Last year, the British Royal Navy scrapped its entire fleet of Harrier jump jets following a defense review. The United States has agreed to buy all 74 of the planes in a deal that should close by the end of the week.
According to The Guardian, the trade has raised questions from military experts on both sides of the pond: Why does the U.S. military deem viable a plane that the British no longer believe is needed?
“We’re taking advantage of all the money the Brits have spent on them. It’s like we’re buying a car with maybe 15,000 miles on it,” Lon Nordeen, author of several books on the Harrier, told Navy Times.
Britain retired its Harrier aircraft late last year with much controversy because the measure was part of defense reductions that also cut the aircraft carriers that operated the jets as well as other warships, maritime patrol planes and personnel. The British Ministry of Defense believes that the reductions in force will save the country hundreds of millions of pounds each year.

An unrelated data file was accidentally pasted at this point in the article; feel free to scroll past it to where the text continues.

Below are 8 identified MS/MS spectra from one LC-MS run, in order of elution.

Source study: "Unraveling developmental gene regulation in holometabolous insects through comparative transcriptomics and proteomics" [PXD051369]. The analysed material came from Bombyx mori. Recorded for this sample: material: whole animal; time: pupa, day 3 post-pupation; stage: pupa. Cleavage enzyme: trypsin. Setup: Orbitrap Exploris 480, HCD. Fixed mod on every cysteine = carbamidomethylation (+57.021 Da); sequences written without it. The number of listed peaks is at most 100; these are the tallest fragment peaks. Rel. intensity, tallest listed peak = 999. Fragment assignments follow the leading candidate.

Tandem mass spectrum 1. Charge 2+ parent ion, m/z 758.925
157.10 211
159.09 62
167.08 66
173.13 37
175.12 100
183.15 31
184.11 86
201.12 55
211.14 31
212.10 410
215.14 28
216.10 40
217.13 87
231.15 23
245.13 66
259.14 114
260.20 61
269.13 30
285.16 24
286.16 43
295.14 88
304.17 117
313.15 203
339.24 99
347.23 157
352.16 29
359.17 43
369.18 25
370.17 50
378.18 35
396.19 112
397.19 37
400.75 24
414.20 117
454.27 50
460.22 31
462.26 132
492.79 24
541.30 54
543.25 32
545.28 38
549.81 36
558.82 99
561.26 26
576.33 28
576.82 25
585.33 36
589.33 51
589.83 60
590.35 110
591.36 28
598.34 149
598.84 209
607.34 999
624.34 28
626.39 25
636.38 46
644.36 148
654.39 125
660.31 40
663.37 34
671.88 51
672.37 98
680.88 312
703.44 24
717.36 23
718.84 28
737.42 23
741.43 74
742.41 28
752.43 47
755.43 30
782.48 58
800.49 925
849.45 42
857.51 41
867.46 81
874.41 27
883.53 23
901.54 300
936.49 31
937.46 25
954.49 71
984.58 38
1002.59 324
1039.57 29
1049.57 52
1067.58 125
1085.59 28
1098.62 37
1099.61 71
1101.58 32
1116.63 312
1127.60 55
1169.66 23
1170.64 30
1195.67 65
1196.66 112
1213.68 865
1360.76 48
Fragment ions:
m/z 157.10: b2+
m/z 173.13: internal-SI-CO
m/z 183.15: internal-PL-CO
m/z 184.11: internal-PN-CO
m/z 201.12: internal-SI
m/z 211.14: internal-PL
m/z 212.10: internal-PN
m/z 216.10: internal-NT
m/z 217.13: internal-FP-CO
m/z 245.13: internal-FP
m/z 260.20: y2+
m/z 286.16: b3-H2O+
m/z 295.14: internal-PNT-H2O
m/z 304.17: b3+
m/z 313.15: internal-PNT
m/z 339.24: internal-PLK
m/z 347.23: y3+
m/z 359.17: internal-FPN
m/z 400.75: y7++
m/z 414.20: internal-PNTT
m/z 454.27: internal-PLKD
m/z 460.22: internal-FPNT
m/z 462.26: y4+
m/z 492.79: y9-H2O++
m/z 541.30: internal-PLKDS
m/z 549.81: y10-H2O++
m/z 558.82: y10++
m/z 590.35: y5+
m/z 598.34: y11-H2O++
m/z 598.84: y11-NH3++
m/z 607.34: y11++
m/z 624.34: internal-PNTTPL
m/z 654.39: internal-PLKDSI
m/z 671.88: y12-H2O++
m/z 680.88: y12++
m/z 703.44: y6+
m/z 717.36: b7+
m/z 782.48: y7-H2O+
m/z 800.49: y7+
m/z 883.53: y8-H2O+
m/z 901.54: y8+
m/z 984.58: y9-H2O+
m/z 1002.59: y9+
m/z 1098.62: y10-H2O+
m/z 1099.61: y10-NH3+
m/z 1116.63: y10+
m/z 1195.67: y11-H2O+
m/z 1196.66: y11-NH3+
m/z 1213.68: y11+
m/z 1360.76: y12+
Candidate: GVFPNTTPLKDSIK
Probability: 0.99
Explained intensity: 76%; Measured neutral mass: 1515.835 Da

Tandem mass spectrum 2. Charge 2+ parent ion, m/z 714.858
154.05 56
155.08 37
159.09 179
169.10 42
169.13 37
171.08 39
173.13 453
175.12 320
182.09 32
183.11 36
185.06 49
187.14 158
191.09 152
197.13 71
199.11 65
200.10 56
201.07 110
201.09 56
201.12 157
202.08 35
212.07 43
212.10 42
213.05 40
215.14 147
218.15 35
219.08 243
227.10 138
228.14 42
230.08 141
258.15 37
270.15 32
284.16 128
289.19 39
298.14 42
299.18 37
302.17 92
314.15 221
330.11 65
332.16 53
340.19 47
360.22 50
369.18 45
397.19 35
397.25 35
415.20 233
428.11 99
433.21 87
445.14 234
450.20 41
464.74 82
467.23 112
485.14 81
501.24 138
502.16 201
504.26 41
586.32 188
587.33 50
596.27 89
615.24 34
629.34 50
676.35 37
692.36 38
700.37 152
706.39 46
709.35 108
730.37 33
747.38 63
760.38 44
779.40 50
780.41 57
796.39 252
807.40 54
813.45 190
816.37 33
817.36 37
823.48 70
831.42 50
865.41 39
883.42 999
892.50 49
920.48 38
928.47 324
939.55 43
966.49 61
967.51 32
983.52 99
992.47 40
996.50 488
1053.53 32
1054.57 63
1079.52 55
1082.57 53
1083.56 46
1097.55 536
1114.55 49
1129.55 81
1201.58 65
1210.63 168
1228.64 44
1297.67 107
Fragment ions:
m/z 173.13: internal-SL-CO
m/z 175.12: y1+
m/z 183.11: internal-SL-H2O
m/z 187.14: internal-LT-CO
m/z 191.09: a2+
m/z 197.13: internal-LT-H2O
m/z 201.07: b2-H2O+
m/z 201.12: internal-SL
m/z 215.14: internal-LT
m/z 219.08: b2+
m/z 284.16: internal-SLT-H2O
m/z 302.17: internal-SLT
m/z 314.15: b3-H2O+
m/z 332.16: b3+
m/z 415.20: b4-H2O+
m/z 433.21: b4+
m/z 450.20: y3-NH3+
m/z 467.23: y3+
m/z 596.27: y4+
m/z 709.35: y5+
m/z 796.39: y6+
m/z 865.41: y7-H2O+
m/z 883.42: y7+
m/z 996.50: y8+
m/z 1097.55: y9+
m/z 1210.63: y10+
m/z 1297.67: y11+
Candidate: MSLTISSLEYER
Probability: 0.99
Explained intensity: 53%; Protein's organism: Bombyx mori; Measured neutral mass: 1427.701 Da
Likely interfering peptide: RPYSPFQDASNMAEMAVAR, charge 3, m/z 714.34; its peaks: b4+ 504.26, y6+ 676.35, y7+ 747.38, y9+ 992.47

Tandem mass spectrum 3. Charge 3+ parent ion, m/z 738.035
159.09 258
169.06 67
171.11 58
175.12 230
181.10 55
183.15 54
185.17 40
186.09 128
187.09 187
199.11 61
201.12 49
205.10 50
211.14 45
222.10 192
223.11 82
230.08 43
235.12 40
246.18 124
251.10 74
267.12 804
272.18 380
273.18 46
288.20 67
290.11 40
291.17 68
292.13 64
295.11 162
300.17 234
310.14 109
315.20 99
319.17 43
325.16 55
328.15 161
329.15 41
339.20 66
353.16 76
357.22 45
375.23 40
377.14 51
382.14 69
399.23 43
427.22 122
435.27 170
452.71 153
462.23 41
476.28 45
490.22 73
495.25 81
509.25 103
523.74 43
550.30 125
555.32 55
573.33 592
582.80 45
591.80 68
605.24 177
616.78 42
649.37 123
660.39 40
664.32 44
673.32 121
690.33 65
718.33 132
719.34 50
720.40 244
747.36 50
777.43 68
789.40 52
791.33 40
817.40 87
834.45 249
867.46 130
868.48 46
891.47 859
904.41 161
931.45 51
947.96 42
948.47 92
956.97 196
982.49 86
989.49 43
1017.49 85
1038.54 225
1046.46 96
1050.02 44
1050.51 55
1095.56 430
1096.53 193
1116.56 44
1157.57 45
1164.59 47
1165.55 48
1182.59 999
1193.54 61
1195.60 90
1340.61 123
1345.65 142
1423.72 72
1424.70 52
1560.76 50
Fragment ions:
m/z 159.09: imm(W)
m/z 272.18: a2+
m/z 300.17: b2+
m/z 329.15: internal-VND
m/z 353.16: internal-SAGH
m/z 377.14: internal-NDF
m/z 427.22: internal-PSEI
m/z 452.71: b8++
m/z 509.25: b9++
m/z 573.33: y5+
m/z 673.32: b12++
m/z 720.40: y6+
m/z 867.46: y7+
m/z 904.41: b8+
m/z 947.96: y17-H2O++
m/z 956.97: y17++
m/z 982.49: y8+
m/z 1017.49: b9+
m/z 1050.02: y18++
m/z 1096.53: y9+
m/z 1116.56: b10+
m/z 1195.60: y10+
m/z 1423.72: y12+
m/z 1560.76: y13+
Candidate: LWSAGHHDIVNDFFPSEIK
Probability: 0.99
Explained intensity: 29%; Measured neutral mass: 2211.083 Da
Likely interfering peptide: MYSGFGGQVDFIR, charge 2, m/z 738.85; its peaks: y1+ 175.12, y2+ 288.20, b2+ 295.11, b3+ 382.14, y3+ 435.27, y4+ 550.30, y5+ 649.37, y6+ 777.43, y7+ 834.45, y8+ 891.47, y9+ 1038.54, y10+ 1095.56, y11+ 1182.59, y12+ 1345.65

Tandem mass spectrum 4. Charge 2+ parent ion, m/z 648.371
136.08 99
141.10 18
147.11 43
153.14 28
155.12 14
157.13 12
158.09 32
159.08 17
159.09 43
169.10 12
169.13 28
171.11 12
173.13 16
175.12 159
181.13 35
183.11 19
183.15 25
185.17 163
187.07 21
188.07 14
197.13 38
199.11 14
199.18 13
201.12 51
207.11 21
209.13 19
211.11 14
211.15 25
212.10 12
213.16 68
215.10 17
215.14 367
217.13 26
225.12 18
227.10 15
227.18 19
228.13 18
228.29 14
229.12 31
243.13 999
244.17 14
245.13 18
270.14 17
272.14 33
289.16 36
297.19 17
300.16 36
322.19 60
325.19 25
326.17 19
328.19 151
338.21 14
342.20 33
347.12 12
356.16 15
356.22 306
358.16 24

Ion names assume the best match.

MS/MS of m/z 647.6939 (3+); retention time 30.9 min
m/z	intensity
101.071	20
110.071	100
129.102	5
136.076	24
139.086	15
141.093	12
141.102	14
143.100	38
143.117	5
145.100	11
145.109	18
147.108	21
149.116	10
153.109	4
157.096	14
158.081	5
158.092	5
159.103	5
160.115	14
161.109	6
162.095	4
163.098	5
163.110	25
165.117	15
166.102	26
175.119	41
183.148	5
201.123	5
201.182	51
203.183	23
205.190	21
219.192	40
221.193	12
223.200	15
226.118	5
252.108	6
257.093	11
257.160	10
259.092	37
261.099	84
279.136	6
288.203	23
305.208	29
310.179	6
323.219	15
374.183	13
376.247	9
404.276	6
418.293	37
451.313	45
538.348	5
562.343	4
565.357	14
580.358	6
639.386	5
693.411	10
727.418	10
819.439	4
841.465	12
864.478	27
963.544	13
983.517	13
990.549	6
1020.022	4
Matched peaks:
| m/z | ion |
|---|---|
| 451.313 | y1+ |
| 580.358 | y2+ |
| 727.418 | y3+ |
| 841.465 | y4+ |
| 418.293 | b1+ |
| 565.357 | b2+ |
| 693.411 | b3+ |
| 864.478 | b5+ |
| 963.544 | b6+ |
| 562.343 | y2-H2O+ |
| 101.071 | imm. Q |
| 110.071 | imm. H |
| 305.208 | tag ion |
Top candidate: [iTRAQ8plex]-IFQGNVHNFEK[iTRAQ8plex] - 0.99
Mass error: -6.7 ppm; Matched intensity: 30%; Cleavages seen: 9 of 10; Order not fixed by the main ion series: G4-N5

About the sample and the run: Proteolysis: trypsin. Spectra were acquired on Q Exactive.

Officials haven’t said how much the total deal will cost the United States, but it is known that the military has spent about $50 million so far on spare parts alone.